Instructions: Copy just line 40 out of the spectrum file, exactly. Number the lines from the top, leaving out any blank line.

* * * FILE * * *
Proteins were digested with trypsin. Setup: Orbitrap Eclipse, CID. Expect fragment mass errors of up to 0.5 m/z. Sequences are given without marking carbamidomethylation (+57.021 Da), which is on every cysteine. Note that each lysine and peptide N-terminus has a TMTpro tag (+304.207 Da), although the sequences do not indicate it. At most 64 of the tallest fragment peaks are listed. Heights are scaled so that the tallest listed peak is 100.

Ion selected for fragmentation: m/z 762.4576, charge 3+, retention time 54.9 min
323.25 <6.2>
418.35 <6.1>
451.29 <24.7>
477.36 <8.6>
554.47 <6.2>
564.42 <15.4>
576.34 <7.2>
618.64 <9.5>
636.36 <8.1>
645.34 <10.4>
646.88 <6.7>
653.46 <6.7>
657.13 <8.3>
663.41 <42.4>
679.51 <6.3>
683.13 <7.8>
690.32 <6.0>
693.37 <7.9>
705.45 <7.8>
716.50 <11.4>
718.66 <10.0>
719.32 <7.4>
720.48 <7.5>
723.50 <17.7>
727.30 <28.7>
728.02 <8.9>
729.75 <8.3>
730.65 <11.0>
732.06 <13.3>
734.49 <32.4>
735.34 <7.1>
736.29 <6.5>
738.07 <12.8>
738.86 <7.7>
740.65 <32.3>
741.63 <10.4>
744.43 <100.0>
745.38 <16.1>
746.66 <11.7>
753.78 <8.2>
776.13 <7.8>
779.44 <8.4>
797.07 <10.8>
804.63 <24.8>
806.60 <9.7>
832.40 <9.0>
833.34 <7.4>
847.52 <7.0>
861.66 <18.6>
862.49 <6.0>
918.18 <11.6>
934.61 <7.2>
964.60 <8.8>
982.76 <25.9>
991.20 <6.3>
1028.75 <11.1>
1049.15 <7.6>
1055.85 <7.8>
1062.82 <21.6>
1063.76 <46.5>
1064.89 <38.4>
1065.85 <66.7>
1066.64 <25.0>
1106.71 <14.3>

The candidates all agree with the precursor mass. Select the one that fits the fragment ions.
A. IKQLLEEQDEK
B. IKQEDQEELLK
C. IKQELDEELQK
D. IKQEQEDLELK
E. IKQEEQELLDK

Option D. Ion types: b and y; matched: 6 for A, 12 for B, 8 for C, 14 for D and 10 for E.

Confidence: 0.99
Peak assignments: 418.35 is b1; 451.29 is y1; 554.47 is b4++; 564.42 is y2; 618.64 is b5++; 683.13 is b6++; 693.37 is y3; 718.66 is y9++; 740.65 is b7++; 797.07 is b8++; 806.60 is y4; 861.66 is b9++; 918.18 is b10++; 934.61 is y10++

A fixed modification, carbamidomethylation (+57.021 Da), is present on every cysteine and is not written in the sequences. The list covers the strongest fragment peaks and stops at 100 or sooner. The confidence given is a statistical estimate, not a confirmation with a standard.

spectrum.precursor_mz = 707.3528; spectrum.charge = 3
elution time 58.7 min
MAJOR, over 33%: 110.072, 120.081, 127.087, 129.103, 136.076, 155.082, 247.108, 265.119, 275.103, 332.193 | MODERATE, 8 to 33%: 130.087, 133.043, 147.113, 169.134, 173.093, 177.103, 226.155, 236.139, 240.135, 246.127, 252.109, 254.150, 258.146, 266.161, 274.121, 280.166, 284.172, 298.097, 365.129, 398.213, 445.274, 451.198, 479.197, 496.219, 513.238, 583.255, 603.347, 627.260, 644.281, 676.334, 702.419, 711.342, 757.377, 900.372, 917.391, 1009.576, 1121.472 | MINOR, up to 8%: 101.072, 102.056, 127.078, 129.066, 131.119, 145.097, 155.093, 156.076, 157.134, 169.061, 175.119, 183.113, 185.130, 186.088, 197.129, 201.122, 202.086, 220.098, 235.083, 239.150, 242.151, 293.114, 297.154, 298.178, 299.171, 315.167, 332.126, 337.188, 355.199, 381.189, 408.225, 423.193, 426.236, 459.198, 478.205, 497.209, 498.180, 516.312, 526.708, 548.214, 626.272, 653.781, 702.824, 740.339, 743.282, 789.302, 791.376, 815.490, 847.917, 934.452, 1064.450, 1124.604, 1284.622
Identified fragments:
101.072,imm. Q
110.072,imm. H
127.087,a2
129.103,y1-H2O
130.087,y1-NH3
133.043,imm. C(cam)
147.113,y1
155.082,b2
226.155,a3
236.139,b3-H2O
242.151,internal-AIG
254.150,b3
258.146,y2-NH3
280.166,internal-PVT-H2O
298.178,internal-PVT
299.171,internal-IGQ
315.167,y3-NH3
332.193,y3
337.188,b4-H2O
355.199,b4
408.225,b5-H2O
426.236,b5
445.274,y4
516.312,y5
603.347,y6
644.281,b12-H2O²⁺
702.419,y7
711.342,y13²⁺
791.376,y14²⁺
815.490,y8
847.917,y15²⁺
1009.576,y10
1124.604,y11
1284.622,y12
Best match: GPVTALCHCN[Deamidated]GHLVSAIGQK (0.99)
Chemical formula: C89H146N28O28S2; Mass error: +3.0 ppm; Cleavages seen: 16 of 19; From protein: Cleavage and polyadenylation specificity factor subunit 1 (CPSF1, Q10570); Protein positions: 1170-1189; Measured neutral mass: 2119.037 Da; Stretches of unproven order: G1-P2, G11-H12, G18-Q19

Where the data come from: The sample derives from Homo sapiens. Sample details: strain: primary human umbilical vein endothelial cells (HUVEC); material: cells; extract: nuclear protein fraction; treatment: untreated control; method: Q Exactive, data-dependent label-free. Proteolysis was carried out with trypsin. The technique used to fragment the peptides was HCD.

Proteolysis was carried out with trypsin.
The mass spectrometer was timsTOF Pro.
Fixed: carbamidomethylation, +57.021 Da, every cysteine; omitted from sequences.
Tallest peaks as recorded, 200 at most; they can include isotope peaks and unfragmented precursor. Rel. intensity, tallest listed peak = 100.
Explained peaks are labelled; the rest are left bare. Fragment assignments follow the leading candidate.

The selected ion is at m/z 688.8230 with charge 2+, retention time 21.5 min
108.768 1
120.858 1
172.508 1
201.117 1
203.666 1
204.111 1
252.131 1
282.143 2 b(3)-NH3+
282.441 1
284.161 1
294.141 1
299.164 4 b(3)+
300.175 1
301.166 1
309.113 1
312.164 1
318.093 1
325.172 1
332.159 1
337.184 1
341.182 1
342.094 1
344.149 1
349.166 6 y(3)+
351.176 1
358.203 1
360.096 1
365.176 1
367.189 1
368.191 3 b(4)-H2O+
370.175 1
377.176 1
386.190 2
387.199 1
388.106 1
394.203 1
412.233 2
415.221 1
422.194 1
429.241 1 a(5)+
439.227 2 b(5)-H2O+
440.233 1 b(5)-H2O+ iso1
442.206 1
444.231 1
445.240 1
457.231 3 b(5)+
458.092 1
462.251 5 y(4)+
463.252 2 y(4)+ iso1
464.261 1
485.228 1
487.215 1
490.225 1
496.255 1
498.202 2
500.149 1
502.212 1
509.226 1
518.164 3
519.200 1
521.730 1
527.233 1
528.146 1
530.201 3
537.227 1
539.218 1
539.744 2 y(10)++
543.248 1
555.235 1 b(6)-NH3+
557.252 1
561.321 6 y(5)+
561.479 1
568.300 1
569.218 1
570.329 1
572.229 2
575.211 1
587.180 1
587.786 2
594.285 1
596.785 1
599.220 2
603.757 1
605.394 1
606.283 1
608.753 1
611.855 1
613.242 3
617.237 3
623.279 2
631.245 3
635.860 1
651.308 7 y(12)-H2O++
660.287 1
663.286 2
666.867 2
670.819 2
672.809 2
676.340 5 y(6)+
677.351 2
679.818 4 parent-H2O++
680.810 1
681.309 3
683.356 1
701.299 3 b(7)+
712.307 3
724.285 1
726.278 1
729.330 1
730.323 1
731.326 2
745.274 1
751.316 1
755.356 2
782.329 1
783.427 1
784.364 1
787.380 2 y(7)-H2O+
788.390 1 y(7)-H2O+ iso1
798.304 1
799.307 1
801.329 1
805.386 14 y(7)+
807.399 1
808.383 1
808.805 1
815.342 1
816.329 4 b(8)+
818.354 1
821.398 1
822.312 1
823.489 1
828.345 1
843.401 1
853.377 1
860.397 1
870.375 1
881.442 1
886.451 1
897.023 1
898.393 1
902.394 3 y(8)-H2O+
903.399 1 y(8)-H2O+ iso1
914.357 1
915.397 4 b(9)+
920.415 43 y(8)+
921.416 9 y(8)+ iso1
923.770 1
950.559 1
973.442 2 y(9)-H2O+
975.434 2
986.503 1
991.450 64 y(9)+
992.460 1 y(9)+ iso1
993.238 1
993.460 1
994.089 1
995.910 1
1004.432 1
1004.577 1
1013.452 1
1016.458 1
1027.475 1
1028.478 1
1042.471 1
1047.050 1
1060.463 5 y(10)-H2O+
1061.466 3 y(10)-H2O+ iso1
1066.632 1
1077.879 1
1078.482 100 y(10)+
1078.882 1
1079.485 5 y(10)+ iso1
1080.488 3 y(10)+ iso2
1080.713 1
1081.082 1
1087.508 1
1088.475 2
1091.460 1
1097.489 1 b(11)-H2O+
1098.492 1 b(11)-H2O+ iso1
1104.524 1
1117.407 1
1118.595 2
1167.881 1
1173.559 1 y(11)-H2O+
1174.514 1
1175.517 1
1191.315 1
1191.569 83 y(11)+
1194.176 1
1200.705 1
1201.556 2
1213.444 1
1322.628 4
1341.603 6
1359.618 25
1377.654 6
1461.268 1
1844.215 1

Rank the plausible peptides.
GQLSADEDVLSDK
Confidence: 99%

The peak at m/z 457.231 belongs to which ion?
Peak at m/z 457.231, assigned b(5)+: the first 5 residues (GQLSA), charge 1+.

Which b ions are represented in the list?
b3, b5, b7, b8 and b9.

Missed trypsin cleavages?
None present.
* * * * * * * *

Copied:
745.38 <16.1>